Day 2 Ted Cruz questions Supreme Court nominee Amy Coney Barrett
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xdavid

October 13, 2020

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On 10/13/2020, in Barrett Supreme Court confirmation hearing, Sen. Sheldon Whitehouse tied issues like abortion and health care to large donations to conservative judicial groups and statements from Republicans about court selections. Sen. Ted Cruz, R-Texas, spoke after Whitehouse and addressed his claims, pointing to dark money from liberal organizations such as Demand Justice, which spent $5 million in opposition to Justice Brett Kavanaugh’s nomination and has “launched a seven-figure ad buy” opposing Barrett.

“All of the great umbrage about ‘the corporate interests are spending dark money’ is widely in conflict with the actual facts of the corporate interests that are spending dark money are funding the Democrats by a factor of 3-1 or greater,” Cruz said. “A fact that doesn’t ever seem to be acknowledged.”

Senator Ted Cruz of Texas sought to flip them back on the opposing party, arguing that liberals, too, had sought to influence court selection.

“Our Democratic colleagues, when they address the issue of dark money and campaign-finance contributions, are often deeply hypocritical,” Mr. Cruz said. Cruz also talked about the Ten Commandments and the Second Amendment.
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Full Transcript
Cruz:
Thank you, Mr. Chairman. Judge Barrett, welcome. Congratulations on being nominated. Congratulations on enduring the confirmation proceedings. And I think it is a particularly good thing we’ve made it through what I guess you would call the top of the lineup of the questioning and some of the smartest and frankly, most effective questioners on the Democratic side. And I think it speaks volumes that collectively, they’ve had very few questions for you. And virtually none calling into question your credentials, which are impeccable [crosstalk 00:03:08:33]. Your record. And what I think is, has been an extraordinary life you’ve led. So, that should be the source of great satisfaction in terms of the scholarly record and judicial record that you’ve spent a lifetime building. I want to start by asking you a question. Why is the first Amendment’s protection of religious Liberty? Why is that important?

Barrett:
Well, I think it’s broadly viewed that the framers protected, and ratifiers, protected the free exercise of religion because for reasons that we all know from history of persecuted, religious minorities fleeing to the United States, that enshrining that protection it was one of the Bill of Rights because it was considered so fundamental.

Cruz:
And why does that matter to Americans? What difference does that make in anybody’s life?

Barrett:
Well, I think all of the Bill of Rights, each and every one of them, is important to Americans because we value the constitution, including religious Liberty.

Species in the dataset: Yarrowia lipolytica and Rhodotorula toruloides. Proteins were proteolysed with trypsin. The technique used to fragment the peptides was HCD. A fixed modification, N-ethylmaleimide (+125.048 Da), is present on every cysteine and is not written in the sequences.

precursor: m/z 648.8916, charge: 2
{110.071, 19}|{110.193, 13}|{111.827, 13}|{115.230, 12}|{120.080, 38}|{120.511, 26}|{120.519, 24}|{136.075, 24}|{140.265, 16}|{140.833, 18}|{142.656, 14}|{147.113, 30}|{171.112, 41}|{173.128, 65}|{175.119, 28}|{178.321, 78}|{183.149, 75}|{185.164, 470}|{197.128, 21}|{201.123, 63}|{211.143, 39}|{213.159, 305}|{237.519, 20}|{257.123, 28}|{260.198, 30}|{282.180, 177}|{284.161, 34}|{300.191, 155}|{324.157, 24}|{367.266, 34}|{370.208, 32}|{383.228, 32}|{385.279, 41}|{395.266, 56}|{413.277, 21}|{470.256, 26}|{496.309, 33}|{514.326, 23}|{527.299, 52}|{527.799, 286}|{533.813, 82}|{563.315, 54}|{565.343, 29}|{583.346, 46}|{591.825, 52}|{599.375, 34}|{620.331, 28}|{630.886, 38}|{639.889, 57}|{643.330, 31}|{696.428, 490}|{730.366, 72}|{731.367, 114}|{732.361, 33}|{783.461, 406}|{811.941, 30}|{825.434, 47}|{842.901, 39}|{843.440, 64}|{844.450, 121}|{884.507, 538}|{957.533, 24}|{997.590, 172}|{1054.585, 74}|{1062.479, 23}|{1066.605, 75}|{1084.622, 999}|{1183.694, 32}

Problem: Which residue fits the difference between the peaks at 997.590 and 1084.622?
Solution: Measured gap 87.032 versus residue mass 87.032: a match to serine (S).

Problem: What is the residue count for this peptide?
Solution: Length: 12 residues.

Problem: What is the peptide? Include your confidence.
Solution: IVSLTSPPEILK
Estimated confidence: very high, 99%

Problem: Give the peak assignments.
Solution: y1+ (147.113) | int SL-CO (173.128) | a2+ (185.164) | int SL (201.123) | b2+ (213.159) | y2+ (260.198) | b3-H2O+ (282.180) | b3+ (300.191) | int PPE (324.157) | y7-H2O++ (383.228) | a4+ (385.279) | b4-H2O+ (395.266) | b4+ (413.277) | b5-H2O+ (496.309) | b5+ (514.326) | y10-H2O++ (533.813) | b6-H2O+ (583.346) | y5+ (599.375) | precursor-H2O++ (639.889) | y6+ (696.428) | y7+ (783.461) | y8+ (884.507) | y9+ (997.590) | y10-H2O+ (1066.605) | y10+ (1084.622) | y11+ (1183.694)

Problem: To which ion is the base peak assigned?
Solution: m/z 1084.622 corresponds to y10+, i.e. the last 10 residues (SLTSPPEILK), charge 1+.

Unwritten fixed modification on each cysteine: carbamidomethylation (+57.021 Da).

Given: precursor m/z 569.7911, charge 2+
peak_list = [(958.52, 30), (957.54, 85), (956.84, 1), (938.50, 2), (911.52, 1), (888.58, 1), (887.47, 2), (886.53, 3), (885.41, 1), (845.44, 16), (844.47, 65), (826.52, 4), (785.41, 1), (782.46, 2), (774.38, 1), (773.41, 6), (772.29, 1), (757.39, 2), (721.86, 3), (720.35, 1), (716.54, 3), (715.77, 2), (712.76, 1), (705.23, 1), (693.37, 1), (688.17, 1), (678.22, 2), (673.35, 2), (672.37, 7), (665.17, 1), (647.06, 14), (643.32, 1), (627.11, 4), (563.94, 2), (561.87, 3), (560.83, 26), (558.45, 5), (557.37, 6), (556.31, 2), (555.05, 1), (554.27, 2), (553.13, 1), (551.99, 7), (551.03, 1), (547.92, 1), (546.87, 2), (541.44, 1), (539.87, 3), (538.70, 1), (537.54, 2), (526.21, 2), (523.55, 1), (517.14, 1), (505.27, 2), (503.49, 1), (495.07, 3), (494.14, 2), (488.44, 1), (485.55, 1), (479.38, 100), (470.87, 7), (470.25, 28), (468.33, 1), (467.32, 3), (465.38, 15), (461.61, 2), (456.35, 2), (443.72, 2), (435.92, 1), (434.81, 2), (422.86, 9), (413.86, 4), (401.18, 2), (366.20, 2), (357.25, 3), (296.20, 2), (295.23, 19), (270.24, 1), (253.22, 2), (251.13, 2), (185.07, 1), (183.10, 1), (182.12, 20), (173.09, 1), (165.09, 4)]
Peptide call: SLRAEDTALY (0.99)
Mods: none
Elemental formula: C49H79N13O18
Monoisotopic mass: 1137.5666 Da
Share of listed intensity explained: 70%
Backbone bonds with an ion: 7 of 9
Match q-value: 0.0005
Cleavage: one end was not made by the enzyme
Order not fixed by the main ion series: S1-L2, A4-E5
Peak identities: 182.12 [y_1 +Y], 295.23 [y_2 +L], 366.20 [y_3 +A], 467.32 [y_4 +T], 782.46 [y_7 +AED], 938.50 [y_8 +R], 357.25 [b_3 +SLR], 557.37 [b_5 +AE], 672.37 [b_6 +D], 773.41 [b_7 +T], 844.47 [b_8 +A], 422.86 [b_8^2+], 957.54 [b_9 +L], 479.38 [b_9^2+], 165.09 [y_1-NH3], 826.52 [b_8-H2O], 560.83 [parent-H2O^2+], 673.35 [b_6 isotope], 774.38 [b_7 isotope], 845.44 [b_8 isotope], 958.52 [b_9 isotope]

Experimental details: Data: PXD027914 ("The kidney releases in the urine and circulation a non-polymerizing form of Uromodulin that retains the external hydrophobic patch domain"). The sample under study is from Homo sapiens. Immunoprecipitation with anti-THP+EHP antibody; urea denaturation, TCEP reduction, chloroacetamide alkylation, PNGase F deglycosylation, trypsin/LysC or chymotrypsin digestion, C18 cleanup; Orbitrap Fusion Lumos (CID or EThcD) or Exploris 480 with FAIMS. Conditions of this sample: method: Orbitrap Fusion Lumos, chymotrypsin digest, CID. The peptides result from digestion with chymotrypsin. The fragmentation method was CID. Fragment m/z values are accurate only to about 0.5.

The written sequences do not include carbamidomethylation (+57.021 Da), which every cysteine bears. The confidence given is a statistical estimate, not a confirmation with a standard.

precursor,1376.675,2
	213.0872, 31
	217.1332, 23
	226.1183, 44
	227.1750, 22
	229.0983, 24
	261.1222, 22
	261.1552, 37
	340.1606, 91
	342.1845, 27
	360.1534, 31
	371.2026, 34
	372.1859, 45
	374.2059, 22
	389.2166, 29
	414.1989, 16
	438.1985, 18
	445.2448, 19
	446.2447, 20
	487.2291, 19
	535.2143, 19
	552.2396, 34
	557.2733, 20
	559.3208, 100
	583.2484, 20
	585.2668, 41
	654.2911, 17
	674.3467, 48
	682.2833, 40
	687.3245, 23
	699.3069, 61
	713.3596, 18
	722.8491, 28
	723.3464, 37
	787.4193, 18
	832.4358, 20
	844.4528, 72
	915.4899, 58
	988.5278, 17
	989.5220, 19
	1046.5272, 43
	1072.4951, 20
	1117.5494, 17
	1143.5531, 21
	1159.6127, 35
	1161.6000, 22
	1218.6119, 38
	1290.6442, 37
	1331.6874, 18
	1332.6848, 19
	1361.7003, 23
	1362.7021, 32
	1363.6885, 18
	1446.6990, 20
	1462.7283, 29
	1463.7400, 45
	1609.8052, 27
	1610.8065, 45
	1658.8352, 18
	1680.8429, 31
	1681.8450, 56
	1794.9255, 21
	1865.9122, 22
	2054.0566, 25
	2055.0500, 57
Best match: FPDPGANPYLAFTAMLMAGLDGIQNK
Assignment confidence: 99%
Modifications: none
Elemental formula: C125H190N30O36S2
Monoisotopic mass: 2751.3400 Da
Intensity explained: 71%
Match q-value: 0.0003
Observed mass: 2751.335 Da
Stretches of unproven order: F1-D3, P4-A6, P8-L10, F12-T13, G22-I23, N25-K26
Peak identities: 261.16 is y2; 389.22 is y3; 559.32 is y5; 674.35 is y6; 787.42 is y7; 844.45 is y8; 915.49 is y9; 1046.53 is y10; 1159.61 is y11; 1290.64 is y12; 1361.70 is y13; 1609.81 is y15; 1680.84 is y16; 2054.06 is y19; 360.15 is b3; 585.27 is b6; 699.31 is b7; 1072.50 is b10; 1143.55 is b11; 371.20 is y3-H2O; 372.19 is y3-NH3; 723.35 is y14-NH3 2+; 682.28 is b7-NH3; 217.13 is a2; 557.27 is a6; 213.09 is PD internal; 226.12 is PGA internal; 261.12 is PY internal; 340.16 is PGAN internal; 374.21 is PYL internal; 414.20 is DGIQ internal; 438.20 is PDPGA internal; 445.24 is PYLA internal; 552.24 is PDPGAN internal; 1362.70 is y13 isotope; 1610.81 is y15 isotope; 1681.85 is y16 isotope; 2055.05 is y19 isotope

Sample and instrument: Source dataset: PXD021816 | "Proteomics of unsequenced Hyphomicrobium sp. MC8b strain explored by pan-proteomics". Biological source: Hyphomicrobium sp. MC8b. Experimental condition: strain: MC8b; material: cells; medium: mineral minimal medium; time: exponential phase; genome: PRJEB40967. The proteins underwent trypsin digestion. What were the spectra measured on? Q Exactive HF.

Cruz:
Well, how about the free speech protections of the first amendment? Why are those important?

Barrett:
So that minority viewpoints can’t be squashed. So that it’s not just the majority that can speak popular views. You don’t really need the first amendment if what you’re saying is something that everybody wants to hear, you need it when people are trying to silence you.

Cruz:
And how about the second amendment? Why is the right to keep and bear arms important?

Barrett:
Well, we’ve talked about Heller earlier this morning and what Heller tells us is that the second amendment protects an individual right to bear arms for self-defense.

Cruz:
Well, I think all of those rights, and I agree with you, the entire Bill of Rights is incredibly important to Americans. I also think what is really striking about this hearing today and also yesterday, is that Senate Democrats are not defending what I think is really a radical agenda that they have when it comes to the Bill of Rights. And the topics they’re discussing today have little bearing to the rights that are really at issue and in jeopardy at the Supreme Court.

Cruz:
And so, let’s take a few minutes to go through them. First of all, we’ve had some discussion of Roe vs. Wade. You have declined to give an opinion on a matter that might be pending before the court. That is, of course, the same answer that every single sitting justice has given when he or she was sitting in the same chair you are. It is mandated by the judicial canons of ethics, whether one is a nominee of a Democratic president or a Republican president, that has been the answer that has been given to this committee for decades. But I do think it is interesting that our Democratic colleagues, number one, don’t discuss what would actually happen if there came a day in which Roe vs. Wade were overruled. Which is namely that it would not suddenly become the case that abortion was illegal, but rather it would revert to the status of the law as it’s been for nearly 200 years of our nation’s history. Which is that the question of the permissibility of abortion as a question for elected legislatures at the state level and at the federal level.